2. Find a name that speaks to, and supports the position you are taking. There must be a strong tie between the position and the name, otherwise creating messages (marketing) will be very difficult.
3. Find a domain to call home. The beauty of a highly distinctive position and related name is that finding an available domain becomes MUCH easier.
Let me know if you'd like to talk more about the positioning, this is the hardest part and good to get help on!
Every brand has a story and every brand wants to be a story brand. Whether it is ancient times or modern-day movies, stories have held the power to shape people. Everyone likes a good story, irrespective of the medium through which it is told. Typically, good stories follow this pattern: A character has a problem and meets a guide who gives them a plan, calls them to action, helps them to avoid failure and ends in success.
How then can you use the power of stories to sell a product? The answer to this question is to create your own story brand. Creating your own story brand will have a competitive edge when you craft a compelling story that describes your brand. Add the ability to create a sustainable relationship with your customers and position your product in a way that makes it irresistible. The result will be retention of the attention of your customers and guaranteed growth to your business. In creating a story brand, you cannot leave room for ambiguity. Effective use of language is more important than aesthetics. For example, you may have the most beautiful website on the block but use language ineffectively. Such beauty is a waste.
Your message must tell people three things:
1. Who you are?
2. What you do ?
3. Why you are best fit for the job.
Potential customers must not have difficulty understanding your message or relating to your story. If they do, they will take their business elsewhere without hesitation. At the heart of your message, you must convey exactly what you do. Ask yourself: Will this product or service help people survive and thrive? If yes, that is your message.
According to Psychologist Abraham Maslow’s hierarchy of human needs, it is important to arrange your services or products according to their level of importance to human survival. Physical needs come before psychological needs. Think of this as a pyramid. Food, sex, safety, and shelter are the most basic needs we have as humans. Then, we progress to the need for companionship and friendship. At the top of the pyramid, we have the need for self-actualization. Understanding this hierarchy can provide the leverage to hone your message and entice customers.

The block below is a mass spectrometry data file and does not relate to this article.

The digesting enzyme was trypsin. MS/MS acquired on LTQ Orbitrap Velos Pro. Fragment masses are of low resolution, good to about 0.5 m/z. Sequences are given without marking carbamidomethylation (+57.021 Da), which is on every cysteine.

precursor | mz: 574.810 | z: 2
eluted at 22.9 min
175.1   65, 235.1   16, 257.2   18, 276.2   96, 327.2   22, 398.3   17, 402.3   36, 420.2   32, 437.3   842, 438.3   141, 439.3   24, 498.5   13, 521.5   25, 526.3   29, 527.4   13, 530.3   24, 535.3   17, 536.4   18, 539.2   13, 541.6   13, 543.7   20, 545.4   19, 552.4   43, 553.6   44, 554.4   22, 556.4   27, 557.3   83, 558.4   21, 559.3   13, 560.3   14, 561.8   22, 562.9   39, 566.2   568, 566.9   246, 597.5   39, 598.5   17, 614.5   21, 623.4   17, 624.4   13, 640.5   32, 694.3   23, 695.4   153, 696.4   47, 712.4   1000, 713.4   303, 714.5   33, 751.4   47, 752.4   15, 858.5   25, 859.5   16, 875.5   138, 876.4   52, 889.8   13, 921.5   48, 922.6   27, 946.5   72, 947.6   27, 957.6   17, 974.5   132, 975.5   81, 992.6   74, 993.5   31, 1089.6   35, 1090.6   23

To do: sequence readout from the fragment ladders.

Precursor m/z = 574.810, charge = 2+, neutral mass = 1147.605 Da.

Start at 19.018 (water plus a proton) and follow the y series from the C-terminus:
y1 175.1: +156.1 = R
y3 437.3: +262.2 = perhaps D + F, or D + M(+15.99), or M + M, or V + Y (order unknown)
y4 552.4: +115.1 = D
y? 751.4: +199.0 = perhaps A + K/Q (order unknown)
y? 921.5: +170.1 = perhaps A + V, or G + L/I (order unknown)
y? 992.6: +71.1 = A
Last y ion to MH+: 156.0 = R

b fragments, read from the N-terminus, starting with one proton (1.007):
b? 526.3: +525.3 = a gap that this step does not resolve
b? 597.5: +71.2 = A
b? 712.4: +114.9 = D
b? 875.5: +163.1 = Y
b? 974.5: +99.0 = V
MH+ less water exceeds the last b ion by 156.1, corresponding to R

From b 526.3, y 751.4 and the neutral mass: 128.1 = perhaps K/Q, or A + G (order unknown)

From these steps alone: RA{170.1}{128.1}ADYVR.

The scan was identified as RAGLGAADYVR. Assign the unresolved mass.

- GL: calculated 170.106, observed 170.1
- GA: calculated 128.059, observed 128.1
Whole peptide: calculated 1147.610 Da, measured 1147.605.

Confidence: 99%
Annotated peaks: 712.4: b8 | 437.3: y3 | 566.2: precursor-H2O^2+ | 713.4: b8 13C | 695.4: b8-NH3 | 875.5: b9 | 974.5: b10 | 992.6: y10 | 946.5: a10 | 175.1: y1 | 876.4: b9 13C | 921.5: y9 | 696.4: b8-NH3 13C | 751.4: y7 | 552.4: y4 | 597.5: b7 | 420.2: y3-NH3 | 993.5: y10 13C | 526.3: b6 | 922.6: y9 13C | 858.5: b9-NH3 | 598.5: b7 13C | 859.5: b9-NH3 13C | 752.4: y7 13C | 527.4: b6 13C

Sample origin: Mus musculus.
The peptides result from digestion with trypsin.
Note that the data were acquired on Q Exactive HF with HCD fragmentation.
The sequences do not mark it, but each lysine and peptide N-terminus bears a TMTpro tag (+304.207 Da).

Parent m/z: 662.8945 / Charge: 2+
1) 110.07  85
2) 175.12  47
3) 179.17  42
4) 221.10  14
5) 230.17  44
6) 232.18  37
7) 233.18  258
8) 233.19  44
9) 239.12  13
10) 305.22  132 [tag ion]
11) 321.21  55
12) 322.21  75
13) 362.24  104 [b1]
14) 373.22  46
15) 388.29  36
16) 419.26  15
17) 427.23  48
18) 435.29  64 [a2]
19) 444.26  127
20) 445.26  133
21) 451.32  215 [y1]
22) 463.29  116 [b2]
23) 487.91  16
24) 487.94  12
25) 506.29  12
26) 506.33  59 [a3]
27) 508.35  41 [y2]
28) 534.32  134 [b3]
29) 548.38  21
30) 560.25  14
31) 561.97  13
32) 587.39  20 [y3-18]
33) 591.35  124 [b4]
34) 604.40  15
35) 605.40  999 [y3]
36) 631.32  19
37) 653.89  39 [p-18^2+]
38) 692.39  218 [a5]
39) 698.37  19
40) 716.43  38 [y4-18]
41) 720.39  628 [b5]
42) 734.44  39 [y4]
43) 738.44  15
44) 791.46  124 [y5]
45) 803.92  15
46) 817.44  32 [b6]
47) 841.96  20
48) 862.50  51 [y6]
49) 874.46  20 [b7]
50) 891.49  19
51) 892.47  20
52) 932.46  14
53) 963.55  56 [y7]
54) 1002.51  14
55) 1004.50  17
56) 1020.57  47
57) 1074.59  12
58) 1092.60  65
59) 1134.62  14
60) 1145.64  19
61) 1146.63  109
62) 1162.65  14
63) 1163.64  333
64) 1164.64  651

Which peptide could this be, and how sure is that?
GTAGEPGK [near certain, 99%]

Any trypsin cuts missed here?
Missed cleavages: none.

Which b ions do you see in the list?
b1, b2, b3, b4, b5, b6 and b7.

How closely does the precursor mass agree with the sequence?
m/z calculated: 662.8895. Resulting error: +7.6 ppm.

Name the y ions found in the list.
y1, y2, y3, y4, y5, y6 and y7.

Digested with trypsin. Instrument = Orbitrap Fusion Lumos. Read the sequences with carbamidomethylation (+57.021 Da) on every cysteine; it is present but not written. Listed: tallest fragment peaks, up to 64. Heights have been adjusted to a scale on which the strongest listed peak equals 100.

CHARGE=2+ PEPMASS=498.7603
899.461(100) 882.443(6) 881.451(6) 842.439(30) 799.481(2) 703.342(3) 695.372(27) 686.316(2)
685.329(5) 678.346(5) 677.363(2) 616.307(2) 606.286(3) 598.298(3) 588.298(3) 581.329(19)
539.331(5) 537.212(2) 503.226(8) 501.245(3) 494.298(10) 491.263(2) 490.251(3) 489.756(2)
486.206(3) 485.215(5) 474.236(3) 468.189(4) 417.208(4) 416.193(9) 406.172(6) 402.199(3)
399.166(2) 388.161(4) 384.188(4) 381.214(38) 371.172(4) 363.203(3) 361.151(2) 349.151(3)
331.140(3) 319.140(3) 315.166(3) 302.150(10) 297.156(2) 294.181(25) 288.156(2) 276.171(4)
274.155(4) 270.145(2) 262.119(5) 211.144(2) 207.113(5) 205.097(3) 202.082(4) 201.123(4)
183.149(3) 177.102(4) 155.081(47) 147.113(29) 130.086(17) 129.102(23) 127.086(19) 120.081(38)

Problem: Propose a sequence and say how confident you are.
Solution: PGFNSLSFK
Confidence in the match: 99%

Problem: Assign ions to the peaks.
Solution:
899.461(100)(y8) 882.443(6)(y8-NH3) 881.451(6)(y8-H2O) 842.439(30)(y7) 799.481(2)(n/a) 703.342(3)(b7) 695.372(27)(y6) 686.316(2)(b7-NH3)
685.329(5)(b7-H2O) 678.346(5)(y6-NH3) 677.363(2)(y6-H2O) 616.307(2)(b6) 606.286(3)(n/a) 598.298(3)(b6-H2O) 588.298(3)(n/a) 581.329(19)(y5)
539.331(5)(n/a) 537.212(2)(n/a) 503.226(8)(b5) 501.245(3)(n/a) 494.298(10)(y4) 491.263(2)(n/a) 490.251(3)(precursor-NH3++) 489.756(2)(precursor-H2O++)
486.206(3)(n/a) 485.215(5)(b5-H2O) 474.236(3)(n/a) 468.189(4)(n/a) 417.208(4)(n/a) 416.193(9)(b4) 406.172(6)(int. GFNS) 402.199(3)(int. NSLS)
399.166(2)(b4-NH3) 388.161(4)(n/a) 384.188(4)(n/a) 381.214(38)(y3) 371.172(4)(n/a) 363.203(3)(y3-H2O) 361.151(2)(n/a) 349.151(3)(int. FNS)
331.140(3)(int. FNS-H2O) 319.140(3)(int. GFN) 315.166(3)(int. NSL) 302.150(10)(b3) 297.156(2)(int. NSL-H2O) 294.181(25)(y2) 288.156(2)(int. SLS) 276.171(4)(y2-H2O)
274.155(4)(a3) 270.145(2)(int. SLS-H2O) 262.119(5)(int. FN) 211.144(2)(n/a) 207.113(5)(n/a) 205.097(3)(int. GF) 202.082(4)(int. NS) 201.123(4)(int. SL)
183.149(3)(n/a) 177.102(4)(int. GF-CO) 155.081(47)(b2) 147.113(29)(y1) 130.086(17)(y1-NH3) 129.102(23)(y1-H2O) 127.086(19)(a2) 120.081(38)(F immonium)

We all have desire for acceptance. We want to have a sense of belonging somewhere. We all need to eat and drink. Use this knowledge to explain how your product will help your customers satisfy those needs and flourish in life.
For instance, if you are into professional enhancement training, your website must literally state that you train people. Then you must find a way to craft a message that shows how professional training connects with the survival needs of your customers. You could show how being professionally trained can help them earn more money to take care of themselves. Being skilful can also help them to be friends with great people in the society.
What differentiates a good story form ordinary talk is that a story is organized information. Our desire for orderliness and continuity explains why we like listening to stories. We also remember stories long after they have been told because it is organized. Like a melody, a good story sticks in the mind after a single listen unlike the erratic honking of cars and random sounds we hear and forget almost immediately. Music follows rules and recognizable patterns. Good stories also have a pattern they follow.
An easy way to get this done is by following the SB7(Story Brand7) Framework. The SB7 framework taps into the power of storytelling.
The key elements that make up a good story are:
5. Calls to action